Monday night's televised interview with Mikhail Gorbachev showed the new Soviet leader to be more charming and less fearsome than any leader in the country's 70 years of existence. Here was a man with a ready smile, a friendly expression and a raconteur's disarming parable. His devotion to glasnost, or openness, came through.

And yet, the one-hour NBC interview showed that Gorbachev, when put on the defensive, retains the instincts of an old-style Moscow apparatchik, argumentative, proud, and eager to best any challenge by settling ideological scores and scoring points -- with facts if possible, without them if not.

When pressed by NBC's Tom Brokaw on sensitive points, the friendly Gorbachev disappeared, replaced by a defensive debater steeped in party polemics. On the right to emigrate, on Afghanistan, on the Berlin Wall, the Soviet leader's explanations sounded not like the "new thinking" that Gorbachev has often asked for from his countrymen, but like lessons from a party handbook.

Answering Brokaw's query about the U.S.S.R.'s restrictive emigration policies, Gorbachev -- an ethnic Russian, the nationality that dominates Soviet life -- argued that the right to live where one pleases is not a universal freedom, as recognized in numerous international covenants signed by Soviet leaders.

"I understand the concern of the American side to some extent," Gorbachev said, "since that is a nation that was formed largely as a result of emigration processes. And therefore our views are different." He accused the United States of exploiting Soviet emigration "to resolve their own problems, and what they're organizing is a brain drain. And of course, we're protecting ourselves."

Gorbachev said the United States didn't want to admit "people from Mexico or other countries . . . who don't have the skills that are required," then claimed that "a highly placed representative" of the American government had said in the 1970s that thanks to the emigration of Soviet Jews, "we've resolved the problems of mathematicians by 50 percent."

Prodded by Brokaw's comment that "there is no uglier symbol in the world . . . than the Berlin Wall," Gorbachev shot back that it stood as "the sovereign right of a sovereign state, the German Democratic Republic, to defend . . . and protect {itself}, and not to allow any interference in its domestic affairs." The real wall dividing Germany, he contended, came not when the Berlin Wall went up in 1962, but years before, when the western allies recognized a West German state.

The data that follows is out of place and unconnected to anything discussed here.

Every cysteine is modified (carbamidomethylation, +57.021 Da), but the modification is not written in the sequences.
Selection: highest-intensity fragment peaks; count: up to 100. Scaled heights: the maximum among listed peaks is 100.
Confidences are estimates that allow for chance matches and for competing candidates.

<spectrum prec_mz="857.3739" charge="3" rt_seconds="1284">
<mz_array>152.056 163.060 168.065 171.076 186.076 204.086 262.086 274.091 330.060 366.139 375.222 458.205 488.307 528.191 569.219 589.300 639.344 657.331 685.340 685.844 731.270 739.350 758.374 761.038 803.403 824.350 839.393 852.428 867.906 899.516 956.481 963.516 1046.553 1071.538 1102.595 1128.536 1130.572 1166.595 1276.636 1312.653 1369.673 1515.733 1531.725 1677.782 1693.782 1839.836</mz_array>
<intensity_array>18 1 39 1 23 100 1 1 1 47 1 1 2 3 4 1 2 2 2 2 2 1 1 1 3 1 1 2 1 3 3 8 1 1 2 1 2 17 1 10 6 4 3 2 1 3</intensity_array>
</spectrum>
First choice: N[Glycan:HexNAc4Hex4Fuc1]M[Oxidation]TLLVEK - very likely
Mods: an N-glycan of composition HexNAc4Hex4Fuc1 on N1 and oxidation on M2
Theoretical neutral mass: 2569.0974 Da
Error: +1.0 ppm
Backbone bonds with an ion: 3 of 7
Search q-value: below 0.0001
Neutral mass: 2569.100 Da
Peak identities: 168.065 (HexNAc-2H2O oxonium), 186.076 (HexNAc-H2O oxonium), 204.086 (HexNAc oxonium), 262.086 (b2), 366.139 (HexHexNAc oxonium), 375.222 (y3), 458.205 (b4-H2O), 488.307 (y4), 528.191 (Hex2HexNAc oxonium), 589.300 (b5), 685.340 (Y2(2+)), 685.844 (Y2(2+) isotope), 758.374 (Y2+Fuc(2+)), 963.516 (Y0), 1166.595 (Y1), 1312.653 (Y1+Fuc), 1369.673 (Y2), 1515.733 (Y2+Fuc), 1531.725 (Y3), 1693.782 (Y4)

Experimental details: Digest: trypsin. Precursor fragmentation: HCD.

This theme of self-protection from outside marauders seemed to echo Stalinist formulas of the past rather than those of Gorbachev's perestroika, or restructuring, the modernization drive that welcomes outside investment, joint ventures and foreign experts of every kind.

Gorbachev also pointed the finger back at his accuser when asked about the sudden dismissal of his former comrade-in-arms Boris Yeltsin, the man he made Communist Party boss in the city of Moscow. What happened to Yeltsin was "a normal process for any democracy," adding: "I don't want to count how many ministers or secretaries were replaced even recently in the United States . . . . "

Turning to Afghanistan, Gorbachev explained the 1979 Soviet invasion as a response to calls for help from a Kabul government endangered by "interference from outside." He did not mention the fact that the Soviet invaders helped assassinate the leader of the government that invited them into Afghanistan.

But for all his tough talk to Brokaw, Gorbachev apparently chose not to share with his domestic audience all that he had to say to NBC on one sensitive point. In the interview Brokaw asked him if he consulted with his wife, Raisa, who is a controversial figure in the U.S.S.R.

"We discuss everything," he replied.

Brokaw pressed the point -- "Including Soviet affairs at the highest level?" And Gorbachev replied that he had already answered the question, repeating, "We discuss everything."

Soviet viewers last night saw the interview, but that passage was cut. Only the first "we discuss everything" was included -- the rest fell on a cutting room floor.